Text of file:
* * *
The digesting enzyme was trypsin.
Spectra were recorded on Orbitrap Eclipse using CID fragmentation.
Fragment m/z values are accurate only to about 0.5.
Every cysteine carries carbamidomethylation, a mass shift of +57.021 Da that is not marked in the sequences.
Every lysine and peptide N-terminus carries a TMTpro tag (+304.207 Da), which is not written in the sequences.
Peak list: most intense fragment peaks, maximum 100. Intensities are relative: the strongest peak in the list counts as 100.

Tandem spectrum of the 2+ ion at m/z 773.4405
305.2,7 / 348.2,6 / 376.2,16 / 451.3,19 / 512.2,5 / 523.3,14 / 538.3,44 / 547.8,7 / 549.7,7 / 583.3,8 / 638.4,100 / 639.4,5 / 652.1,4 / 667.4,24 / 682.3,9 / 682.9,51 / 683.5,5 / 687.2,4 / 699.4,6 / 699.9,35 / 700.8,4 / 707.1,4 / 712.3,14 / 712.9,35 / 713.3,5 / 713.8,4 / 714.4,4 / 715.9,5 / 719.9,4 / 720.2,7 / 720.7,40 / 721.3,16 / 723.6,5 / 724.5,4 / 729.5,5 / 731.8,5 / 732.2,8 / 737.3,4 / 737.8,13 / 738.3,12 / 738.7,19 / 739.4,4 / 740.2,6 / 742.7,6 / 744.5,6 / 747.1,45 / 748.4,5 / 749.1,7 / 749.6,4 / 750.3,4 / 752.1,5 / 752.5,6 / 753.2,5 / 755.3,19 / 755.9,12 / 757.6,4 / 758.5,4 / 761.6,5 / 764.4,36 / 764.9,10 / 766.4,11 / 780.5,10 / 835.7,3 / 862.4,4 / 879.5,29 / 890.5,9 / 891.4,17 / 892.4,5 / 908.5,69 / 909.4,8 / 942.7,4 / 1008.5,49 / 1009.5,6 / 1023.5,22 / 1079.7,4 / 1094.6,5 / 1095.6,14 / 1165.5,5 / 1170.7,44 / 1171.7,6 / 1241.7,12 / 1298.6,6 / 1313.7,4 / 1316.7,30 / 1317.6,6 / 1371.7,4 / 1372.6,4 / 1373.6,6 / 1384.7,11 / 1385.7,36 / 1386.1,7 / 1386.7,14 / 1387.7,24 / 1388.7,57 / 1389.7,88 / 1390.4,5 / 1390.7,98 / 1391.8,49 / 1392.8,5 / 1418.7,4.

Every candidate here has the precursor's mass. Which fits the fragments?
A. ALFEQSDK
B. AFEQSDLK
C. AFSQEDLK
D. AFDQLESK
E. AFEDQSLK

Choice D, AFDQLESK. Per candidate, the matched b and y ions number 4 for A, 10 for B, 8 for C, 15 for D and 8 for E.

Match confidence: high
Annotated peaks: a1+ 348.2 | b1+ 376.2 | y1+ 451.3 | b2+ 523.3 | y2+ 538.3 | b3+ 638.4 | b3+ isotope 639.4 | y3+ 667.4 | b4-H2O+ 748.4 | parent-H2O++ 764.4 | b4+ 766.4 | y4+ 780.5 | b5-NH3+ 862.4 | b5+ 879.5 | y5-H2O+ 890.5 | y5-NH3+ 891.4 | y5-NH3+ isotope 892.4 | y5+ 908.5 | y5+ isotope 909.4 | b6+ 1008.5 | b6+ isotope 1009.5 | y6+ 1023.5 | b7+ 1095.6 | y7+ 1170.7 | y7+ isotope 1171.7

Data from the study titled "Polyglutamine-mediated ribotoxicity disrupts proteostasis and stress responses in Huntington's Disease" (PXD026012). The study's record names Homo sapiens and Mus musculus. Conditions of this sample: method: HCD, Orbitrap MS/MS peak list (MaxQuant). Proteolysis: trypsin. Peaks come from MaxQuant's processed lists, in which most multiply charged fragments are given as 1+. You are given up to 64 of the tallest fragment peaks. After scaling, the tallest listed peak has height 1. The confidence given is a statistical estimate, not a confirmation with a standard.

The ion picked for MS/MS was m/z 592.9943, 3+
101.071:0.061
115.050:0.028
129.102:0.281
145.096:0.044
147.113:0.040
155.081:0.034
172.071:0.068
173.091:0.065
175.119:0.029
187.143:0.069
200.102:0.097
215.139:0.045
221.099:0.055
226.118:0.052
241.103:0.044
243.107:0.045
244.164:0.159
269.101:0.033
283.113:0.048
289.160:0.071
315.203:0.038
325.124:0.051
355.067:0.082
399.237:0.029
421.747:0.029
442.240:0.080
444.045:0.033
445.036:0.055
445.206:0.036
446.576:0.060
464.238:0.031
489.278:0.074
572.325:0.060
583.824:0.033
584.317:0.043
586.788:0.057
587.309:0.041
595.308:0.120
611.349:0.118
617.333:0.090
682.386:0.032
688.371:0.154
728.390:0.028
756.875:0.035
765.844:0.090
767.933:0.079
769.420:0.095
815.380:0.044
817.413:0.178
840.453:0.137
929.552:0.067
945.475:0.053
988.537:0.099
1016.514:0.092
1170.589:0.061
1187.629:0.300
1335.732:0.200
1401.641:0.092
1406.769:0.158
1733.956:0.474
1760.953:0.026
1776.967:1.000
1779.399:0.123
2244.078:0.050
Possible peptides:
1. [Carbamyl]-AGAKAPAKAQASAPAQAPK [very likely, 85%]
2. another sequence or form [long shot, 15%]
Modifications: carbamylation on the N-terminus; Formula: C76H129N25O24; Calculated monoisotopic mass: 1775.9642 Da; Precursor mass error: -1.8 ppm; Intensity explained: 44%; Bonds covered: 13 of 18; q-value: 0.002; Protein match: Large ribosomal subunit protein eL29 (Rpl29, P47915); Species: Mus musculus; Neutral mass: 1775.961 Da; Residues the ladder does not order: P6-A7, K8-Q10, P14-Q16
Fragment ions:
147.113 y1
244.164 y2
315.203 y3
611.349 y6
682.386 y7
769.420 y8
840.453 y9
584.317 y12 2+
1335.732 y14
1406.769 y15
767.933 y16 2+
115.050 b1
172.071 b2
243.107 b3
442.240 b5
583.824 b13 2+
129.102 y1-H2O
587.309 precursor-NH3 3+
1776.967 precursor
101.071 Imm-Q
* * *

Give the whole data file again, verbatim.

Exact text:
The digesting enzyme was trypsin.
Spectra were recorded on Orbitrap Eclipse using CID fragmentation.
Fragment m/z values are accurate only to about 0.5.
Every cysteine carries carbamidomethylation, a mass shift of +57.021 Da that is not marked in the sequences.
Every lysine and peptide N-terminus carries a TMTpro tag (+304.207 Da), which is not written in the sequences.
Peak list: most intense fragment peaks, maximum 100. Intensities are relative: the strongest peak in the list counts as 100.

Tandem spectrum of the 2+ ion at m/z 773.4405
305.2,7 / 348.2,6 / 376.2,16 / 451.3,19 / 512.2,5 / 523.3,14 / 538.3,44 / 547.8,7 / 549.7,7 / 583.3,8 / 638.4,100 / 639.4,5 / 652.1,4 / 667.4,24 / 682.3,9 / 682.9,51 / 683.5,5 / 687.2,4 / 699.4,6 / 699.9,35 / 700.8,4 / 707.1,4 / 712.3,14 / 712.9,35 / 713.3,5 / 713.8,4 / 714.4,4 / 715.9,5 / 719.9,4 / 720.2,7 / 720.7,40 / 721.3,16 / 723.6,5 / 724.5,4 / 729.5,5 / 731.8,5 / 732.2,8 / 737.3,4 / 737.8,13 / 738.3,12 / 738.7,19 / 739.4,4 / 740.2,6 / 742.7,6 / 744.5,6 / 747.1,45 / 748.4,5 / 749.1,7 / 749.6,4 / 750.3,4 / 752.1,5 / 752.5,6 / 753.2,5 / 755.3,19 / 755.9,12 / 757.6,4 / 758.5,4 / 761.6,5 / 764.4,36 / 764.9,10 / 766.4,11 / 780.5,10 / 835.7,3 / 862.4,4 / 879.5,29 / 890.5,9 / 891.4,17 / 892.4,5 / 908.5,69 / 909.4,8 / 942.7,4 / 1008.5,49 / 1009.5,6 / 1023.5,22 / 1079.7,4 / 1094.6,5 / 1095.6,14 / 1165.5,5 / 1170.7,44 / 1171.7,6 / 1241.7,12 / 1298.6,6 / 1313.7,4 / 1316.7,30 / 1317.6,6 / 1371.7,4 / 1372.6,4 / 1373.6,6 / 1384.7,11 / 1385.7,36 / 1386.1,7 / 1386.7,14 / 1387.7,24 / 1388.7,57 / 1389.7,88 / 1390.4,5 / 1390.7,98 / 1391.8,49 / 1392.8,5 / 1418.7,4.

Every candidate here has the precursor's mass. Which fits the fragments?
A. ALFEQSDK
B. AFEQSDLK
C. AFSQEDLK
D. AFDQLESK
E. AFEDQSLK

Choice D, AFDQLESK. Per candidate, the matched b and y ions number 4 for A, 10 for B, 8 for C, 15 for D and 8 for E.

Match confidence: high
Annotated peaks: a1+ 348.2 | b1+ 376.2 | y1+ 451.3 | b2+ 523.3 | y2+ 538.3 | b3+ 638.4 | b3+ isotope 639.4 | y3+ 667.4 | b4-H2O+ 748.4 | parent-H2O++ 764.4 | b4+ 766.4 | y4+ 780.5 | b5-NH3+ 862.4 | b5+ 879.5 | y5-H2O+ 890.5 | y5-NH3+ 891.4 | y5-NH3+ isotope 892.4 | y5+ 908.5 | y5+ isotope 909.4 | b6+ 1008.5 | b6+ isotope 1009.5 | y6+ 1023.5 | b7+ 1095.6 | y7+ 1170.7 | y7+ isotope 1171.7

Data from the study titled "Polyglutamine-mediated ribotoxicity disrupts proteostasis and stress responses in Huntington's Disease" (PXD026012). The study's record names Homo sapiens and Mus musculus. Conditions of this sample: method: HCD, Orbitrap MS/MS peak list (MaxQuant). Proteolysis: trypsin. Peaks come from MaxQuant's processed lists, in which most multiply charged fragments are given as 1+. You are given up to 64 of the tallest fragment peaks. After scaling, the tallest listed peak has height 1. The confidence given is a statistical estimate, not a confirmation with a standard.

The ion picked for MS/MS was m/z 592.9943, 3+
101.071:0.061
115.050:0.028
129.102:0.281
145.096:0.044
147.113:0.040
155.081:0.034
172.071:0.068
173.091:0.065
175.119:0.029
187.143:0.069
200.102:0.097
215.139:0.045
221.099:0.055
226.118:0.052
241.103:0.044
243.107:0.045
244.164:0.159
269.101:0.033
283.113:0.048
289.160:0.071
315.203:0.038
325.124:0.051
355.067:0.082
399.237:0.029
421.747:0.029
442.240:0.080
444.045:0.033
445.036:0.055
445.206:0.036
446.576:0.060
464.238:0.031
489.278:0.074
572.325:0.060
583.824:0.033
584.317:0.043
586.788:0.057
587.309:0.041
595.308:0.120
611.349:0.118
617.333:0.090
682.386:0.032
688.371:0.154
728.390:0.028
756.875:0.035
765.844:0.090
767.933:0.079
769.420:0.095
815.380:0.044
817.413:0.178
840.453:0.137
929.552:0.067
945.475:0.053
988.537:0.099
1016.514:0.092
1170.589:0.061
1187.629:0.300
1335.732:0.200
1401.641:0.092
1406.769:0.158
1733.956:0.474
1760.953:0.026
1776.967:1.000
1779.399:0.123
2244.078:0.050
Possible peptides:
1. [Carbamyl]-AGAKAPAKAQASAPAQAPK [very likely, 85%]
2. another sequence or form [long shot, 15%]
Modifications: carbamylation on the N-terminus; Formula: C76H129N25O24; Calculated monoisotopic mass: 1775.9642 Da; Precursor mass error: -1.8 ppm; Intensity explained: 44%; Bonds covered: 13 of 18; q-value: 0.002; Protein match: Large ribosomal subunit protein eL29 (Rpl29, P47915); Species: Mus musculus; Neutral mass: 1775.961 Da; Residues the ladder does not order: P6-A7, K8-Q10, P14-Q16
Fragment ions:
147.113 y1
244.164 y2
315.203 y3
611.349 y6
682.386 y7
769.420 y8
840.453 y9
584.317 y12 2+
1335.732 y14
1406.769 y15
767.933 y16 2+
115.050 b1
172.071 b2
243.107 b3
442.240 b5
583.824 b13 2+
129.102 y1-H2O
587.309 precursor-NH3 3+
1776.967 precursor
101.071 Imm-Q